Before this I had steered clear of the dark powers, but I was working on a novel, Dark Night, Lily Bright, in which the Sorceress Lianna Hedegwicke, was a practitioner of the Elizabethan Magic and demonology. I wanted to learn as much as possible about the psychology of those attracted to the Left Hand Path, and find out what techniques they used to invoke spirits. The consecration of a Grimoire was an opportunity to do a little research. Naughty me, but the writer’s mentality is such.

As I descended the narrow Georgian stairs of Treadwells the smell of incense told me preparations were being made. I had never seen the room decked out like this before! The walls were hung with long swathes of red and black cloth, the black draped altar was facing the South wall, placing the Magician in the North, facing the fiery South. (The desire of the Magician to bring the Fire Element to him in order to invoke infernal spirits is obvious. In Left Hand cosmology, Fire is the element of Satan).

There were a few people sitting in a half circle of chairs facing the altar.  At the center of the altar was frightening horned mask, and on its horns lay the Grimoire, bound in black leather with a reversed red pentagram embossed in the center. Candle branches illuminated the darkness with sputtering and smoky lights. A slim girl in tight black clothes, with a cloud of dark curls around her pale pretty face, paced around the room trying to keep us entertained, while some creepy ambient music clashed and thrummed to create an atmosphere of incipient chaos.

Liber Niger Legionis

Liber Niger Legionis

Phaoron was late, as I was his habit I would learn….The guests sat patiently. One man kept talking to me about something to do with sigils — a subject I didn’t understand very well at the time.   His chatting me up his was wearing  thin when Phaoron finally arrived flustered, but with no need of a wardrobe change.

The Ritual began with Pharaon reading from the Introduction to his little black book.
It was worth waiting for, for Pharaon’s writing was sheer poetry, his deep connection to the demonic world that would inspire my research.


Babalon sigil


Here is a  review of the Grimoire  from  the website of the Chaos Magical Theatrical Group, Foolish People. Their director, John Harrigan, is a talented magician himself.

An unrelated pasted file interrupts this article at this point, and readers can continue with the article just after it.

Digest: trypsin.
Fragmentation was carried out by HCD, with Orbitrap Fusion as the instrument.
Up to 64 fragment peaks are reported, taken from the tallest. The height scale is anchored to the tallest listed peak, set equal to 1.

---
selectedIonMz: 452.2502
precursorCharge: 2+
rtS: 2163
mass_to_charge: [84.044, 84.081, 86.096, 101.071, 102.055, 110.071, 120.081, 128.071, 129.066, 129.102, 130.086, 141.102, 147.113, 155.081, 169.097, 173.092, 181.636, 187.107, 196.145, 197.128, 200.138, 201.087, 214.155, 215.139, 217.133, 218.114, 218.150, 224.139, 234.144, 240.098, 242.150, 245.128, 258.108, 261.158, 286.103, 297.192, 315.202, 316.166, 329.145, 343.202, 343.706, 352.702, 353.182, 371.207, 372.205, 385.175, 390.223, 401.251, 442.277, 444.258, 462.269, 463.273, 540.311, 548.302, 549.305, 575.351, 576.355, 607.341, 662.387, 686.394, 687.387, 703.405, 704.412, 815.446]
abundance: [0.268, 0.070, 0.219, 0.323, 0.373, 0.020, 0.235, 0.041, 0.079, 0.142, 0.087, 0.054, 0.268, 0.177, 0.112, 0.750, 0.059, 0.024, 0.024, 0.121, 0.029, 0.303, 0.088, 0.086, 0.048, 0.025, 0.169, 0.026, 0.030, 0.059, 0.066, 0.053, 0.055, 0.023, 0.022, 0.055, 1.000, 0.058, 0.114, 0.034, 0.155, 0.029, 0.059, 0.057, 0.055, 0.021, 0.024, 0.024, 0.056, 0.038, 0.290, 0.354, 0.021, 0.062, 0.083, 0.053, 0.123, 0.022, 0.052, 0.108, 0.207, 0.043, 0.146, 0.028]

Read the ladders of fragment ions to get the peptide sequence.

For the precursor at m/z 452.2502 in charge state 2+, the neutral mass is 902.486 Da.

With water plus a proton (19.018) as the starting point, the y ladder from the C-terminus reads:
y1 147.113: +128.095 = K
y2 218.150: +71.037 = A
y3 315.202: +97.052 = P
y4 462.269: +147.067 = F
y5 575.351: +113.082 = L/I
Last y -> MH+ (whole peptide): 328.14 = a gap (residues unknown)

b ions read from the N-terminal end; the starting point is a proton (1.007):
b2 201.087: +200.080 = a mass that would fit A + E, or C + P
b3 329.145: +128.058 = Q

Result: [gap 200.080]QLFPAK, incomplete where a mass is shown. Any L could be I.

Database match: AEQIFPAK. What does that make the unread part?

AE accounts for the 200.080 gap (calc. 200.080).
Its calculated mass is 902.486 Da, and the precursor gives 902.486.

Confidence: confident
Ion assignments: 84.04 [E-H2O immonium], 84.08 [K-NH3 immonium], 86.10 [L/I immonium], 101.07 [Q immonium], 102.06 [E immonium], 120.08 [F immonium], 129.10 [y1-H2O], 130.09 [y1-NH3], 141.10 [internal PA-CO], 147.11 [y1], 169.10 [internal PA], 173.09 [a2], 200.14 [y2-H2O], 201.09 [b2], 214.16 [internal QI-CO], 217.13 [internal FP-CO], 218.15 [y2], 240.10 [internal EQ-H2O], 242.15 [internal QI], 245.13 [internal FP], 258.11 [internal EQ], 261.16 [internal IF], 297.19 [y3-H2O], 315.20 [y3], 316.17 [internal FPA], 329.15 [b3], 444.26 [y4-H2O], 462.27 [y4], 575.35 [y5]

They often perform at the Horse Hospital in London.

The Grimoire of Pharaon:

Sorcery, Chumbley, Spare, Chaos

Liber Niger Legionis, The Grimoire of Pharaon

First Edition: Octavia Press 2005. Hardback 162pp. Author: Pharaon. This copy is Number 4 of the numbered limited edition of only 36 copies. It is signed and sigilised by the author. In this first edition, sigils to 36 daemons were individually produced. Copy 4 is dedicated to Samael; this unique sigil is starkly remarkable. The book’s content consists of an original grimoire, though it is evident that inspirations are drawn from Austin Osman Spare, Kenneth Grant and Andrew Chumbley. The grimoire presents an original system of Gnostic sorcery, which is both practical and cosmological. Eschewing the traditional esoteric cosmology that describes the Supernal or Divine that is in opposition to the Infernal, it instead it regards the ‘hostile’ or ‘demonic’ forces as being inherently illusory, indeed that which is the illustory itself. The response to this insight is the spiritual aim, what Pharaon calls ‘Black Gnosis’. In it, the sorcerer apprehends mystically the transience of identity. As the infernal (illusory) nature of reality is identified, one is enabled to ford the currents that underlie it, recognizing their sentience and power. In this system, the sorcerer becomes a mirror for that which is beyond. As the author draws upon the entire magical tradition, the Daemons summoned are traditional ones, ones that most will recognize. It is their relevance to postmodern reality that is emphasized, however. The author is transgressive, fiercely iconoclastic, and solitary; despite the fact that Infernal Sorcery is explicitly referred to as Cainite and relates to the work of Andrew Chumbley, the author is not a member of his Cultus Sabbatai, but instead works independently. The book, after outlining and instructing the system of Gnosis and magical practice, lists the 36 daimons, with their natures, their meaning and relevance to the system and sigil. The first edition, in which only 36 copies were printed, has become highly sought after even within the first six months after its release. Issue points distinguishing it from the second edition are the upright direction of the cover pentagram, and the particular decoration of the endpapers.

Liber Niger Legionis, The Grimoire of Pharaon

Author: Pharaon
Second Edition: Octavia Press 2005. Hardback 162pp. This copy is Number 22 of the numbered limited second edition of only 72 copies. It is signed and sigilised by the author. This second edition features a different decorated end paper to the first edition. Also, compared to the first edition, the pentagram on the cover is inverted, which in fact was the author’s original intent.

Liber Niger Legionis, The Grimoire of Pharaon
Another copy of the second Edition: Octavia Press 2005
£60.00 – Number 36, of the numbered limited edition of 72 only copies

I just saw one of these for sale on Ebay for $1250.00.

To listen to the Radio Show, Babalon, click here:

Babalon: Part One

Babalon: Part Two

by Andrew Chumbley

by Andrew Chumbley